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Supporting Car Wash Workers

Demanding Livable Wages, Safety, and Respect for Car Wash Workers

Every day in Chicago, Los Angeles, and New York, thousands of vehicles roll into car washes. These are the livery cars that shuttle Wall Street executives between meetings, the taxis that take tourists into the Chicago Loop, and cars and vans that transport people across the sprawling California metropolis, helping our economy run. Although these cities boast significant wealth, these vehicles are being washed by workers who are living on the edges of poverty, victims of dangerous conditions, low pay, and rampant wage theft.

Carwash owners often pay a daily rate...

Every day in Chicago, Los Angeles, and New York, thousands of vehicles roll into car washes. These are the livery cars that shuttle Wall Street executives between meetings, the taxis that take tourists into the Chicago Loop, and cars and vans that transport people across the sprawling California metropolis, helping our economy run. Although these cities boast significant wealth, these vehicles are being washed by workers who are living on the edges of poverty, victims of dangerous conditions, low pay, and rampant wage theft.

Carwash owners often pay a daily rate between $35 and $50 for a 10-12 hour shift, which is well below minimum wage.

 

But, in the nation’s three largest cities, workers in the car wash industry are standing up for themselves: supported by innovative coalitions of progressive labor unions and community-based organizations, thousands of workers are demanding dignity on the job. They are building solidarity in the workplace, mobilizing the support of elected officials, telling their stories through the press, convincing consumers to boycott lawless employers, winning justice through government enforcement agencies and the courts, and forcing the car wash industry to clean up its act.

“The boss has no respect for us. We work hard and we don’t deserve to be treated like animals." Feliciano, LA car wash worker.

The Center for Popular Democracy (CPD) is supporting these campaigns to develop and share winning tactics and strategies, to research the car wash industry, and to design innovative public policies that can empower workers and hold low-road employers accountable for their illegal and unjust treatment of workers.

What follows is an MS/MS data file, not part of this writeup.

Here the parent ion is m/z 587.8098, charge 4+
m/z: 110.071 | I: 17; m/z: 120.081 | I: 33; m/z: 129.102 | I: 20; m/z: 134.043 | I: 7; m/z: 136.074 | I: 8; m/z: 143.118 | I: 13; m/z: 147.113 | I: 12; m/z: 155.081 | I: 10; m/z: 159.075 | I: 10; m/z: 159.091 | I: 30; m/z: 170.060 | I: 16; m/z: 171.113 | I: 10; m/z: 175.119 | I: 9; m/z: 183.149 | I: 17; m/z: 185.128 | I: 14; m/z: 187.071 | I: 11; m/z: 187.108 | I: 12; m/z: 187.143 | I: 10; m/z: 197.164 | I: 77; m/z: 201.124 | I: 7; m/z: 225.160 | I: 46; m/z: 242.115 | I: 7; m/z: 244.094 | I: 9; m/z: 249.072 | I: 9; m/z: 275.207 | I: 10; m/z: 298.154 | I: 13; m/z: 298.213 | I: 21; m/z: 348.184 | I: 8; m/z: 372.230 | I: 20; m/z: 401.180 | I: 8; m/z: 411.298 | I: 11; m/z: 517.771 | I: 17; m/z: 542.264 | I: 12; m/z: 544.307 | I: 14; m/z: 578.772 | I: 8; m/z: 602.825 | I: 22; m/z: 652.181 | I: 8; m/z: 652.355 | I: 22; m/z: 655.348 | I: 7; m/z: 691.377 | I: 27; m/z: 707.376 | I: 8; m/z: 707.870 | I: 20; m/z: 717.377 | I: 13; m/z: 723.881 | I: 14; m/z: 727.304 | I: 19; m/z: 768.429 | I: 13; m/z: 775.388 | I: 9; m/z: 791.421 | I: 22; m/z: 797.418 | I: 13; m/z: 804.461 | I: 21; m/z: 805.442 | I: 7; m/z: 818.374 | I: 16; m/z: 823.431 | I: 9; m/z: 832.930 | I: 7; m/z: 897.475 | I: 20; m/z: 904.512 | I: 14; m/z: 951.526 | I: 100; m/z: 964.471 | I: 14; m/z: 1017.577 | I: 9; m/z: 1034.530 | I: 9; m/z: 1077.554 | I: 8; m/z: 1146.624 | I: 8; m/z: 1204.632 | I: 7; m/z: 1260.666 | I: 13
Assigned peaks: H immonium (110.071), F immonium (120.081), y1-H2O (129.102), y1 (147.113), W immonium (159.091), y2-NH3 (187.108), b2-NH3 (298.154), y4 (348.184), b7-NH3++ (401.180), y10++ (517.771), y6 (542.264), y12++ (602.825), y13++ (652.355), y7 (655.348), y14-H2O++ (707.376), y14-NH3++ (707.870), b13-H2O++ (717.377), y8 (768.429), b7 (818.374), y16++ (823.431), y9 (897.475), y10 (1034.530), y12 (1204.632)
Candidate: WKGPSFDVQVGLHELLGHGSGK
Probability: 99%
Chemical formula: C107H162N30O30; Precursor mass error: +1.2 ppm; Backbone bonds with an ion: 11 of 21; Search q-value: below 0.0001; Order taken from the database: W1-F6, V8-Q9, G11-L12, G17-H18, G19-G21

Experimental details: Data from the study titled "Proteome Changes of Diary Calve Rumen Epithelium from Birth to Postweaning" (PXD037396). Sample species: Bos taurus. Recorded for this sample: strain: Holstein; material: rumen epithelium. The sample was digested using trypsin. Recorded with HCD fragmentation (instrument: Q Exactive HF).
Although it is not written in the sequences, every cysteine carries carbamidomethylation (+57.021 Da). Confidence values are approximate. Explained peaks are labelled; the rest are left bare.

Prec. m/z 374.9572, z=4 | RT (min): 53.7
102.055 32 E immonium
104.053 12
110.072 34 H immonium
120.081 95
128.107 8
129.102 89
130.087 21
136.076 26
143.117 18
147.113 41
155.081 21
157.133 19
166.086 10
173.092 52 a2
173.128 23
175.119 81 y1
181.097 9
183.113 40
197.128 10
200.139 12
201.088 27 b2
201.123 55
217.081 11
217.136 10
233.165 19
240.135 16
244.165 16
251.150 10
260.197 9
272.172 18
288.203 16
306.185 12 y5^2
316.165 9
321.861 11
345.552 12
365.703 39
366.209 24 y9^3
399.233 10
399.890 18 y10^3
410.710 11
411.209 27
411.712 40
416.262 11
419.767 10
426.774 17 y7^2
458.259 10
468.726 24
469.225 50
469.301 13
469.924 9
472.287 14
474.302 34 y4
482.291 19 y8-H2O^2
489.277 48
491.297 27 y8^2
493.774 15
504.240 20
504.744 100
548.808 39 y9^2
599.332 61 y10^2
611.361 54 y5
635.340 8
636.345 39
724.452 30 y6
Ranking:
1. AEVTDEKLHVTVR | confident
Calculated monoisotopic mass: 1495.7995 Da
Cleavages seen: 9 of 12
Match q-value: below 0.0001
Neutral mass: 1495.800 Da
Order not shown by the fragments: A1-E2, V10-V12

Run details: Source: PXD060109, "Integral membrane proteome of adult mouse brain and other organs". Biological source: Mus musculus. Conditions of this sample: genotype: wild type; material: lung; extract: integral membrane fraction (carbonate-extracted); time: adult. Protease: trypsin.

In early 2013, we partnered with the Wash New York campaign to publish Car Wash Kingpin: John Lage and the Poor Conditions in New York City’s Car Wash Industry, a vivid expose of the industry’s largest player. As a result of the workers’ bravery and the visionary leadership of the campaign partners, approximately 200 workers at seven carwashes have voted to unionize and almost all of them are now protected by a collective bargaining agreement.

“Car wash workers across the city are seeing the strength of the campaign and it is giving them hope. It is a powerful message that by standing together they can make things better,” RWDSU Organizer Joseph Dorismond.

In the spring of 2013, CPD, in collaboration with the AFL-CIO, brought together organizers and workers from all three campaigns – ARISE in Chicago, CLEAN in Los Angeles, and Wash New York – for a strategy session to share effective practices, build solidarity, and plan for future mobilizations. Because the campaigns are based on a new model of collaboration between labor unions and community-based organizations, there is a particularly acute need for strategic thinking and learning across geographies. CPD’s role in hosting these conversations and strengthening the work of these base-building groups is aimed at helping to rejuvenate the nation’s labor movement and rebuild the country’s middle class.

News

Carwasheros

NUEVA YORK —  Un estimado de 2.1 millones de neoyorquinos son víctimas de robo de salario al año...

11/17/2015 | El Diario
NY Amsterdam News

Amsterdam News - June 20, 2013 - According to a recently released report by car wash workers and...

06/20/2013 | New York Amsterdam News
Huffington Post logo

Huffington Post - February 26, 2013, by Camille Rivera - In March of 1968 -- just three weeks...

02/26/2013 | Huffington Post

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facts & figures

Carwash workers earn, on average, of $12, 932 annually, which is well below the poverty level.

Carwash owners often pay a daily rate between $35 and $50 for a 10 to 12 hour shift, which is well below minimum wage. Many carwash workers work as “propineros” or tips only workers, earning only tips and no hourly wages.

During busy summer hours carwash workers often work in extreme weather without breaks or water which can cause heat exhaustion, heat illness, and dehydration.

...

Carwash workers earn, on average, of $12, 932 annually, which is well below the poverty level.

Carwash owners often pay a daily rate between $35 and $50 for a 10 to 12 hour shift, which is well below minimum wage. Many carwash workers work as “propineros” or tips only workers, earning only tips and no hourly wages.

During busy summer hours carwash workers often work in extreme weather without breaks or water which can cause heat exhaustion, heat illness, and dehydration.

Routinely, workers are not provided safety equipment and are at risk for multiple health complications resulting from exposure to chemicals, falls and slips, and repetitive heavy lifting and washing methods.

In a 2012 survey of workers at 29 New York City car washes, more than half of all workers reported working more than 60 hours a week. Yet 75% of workers who worked more than 40 hours a week complained that they did not receive legally-mandated overtime pay.

media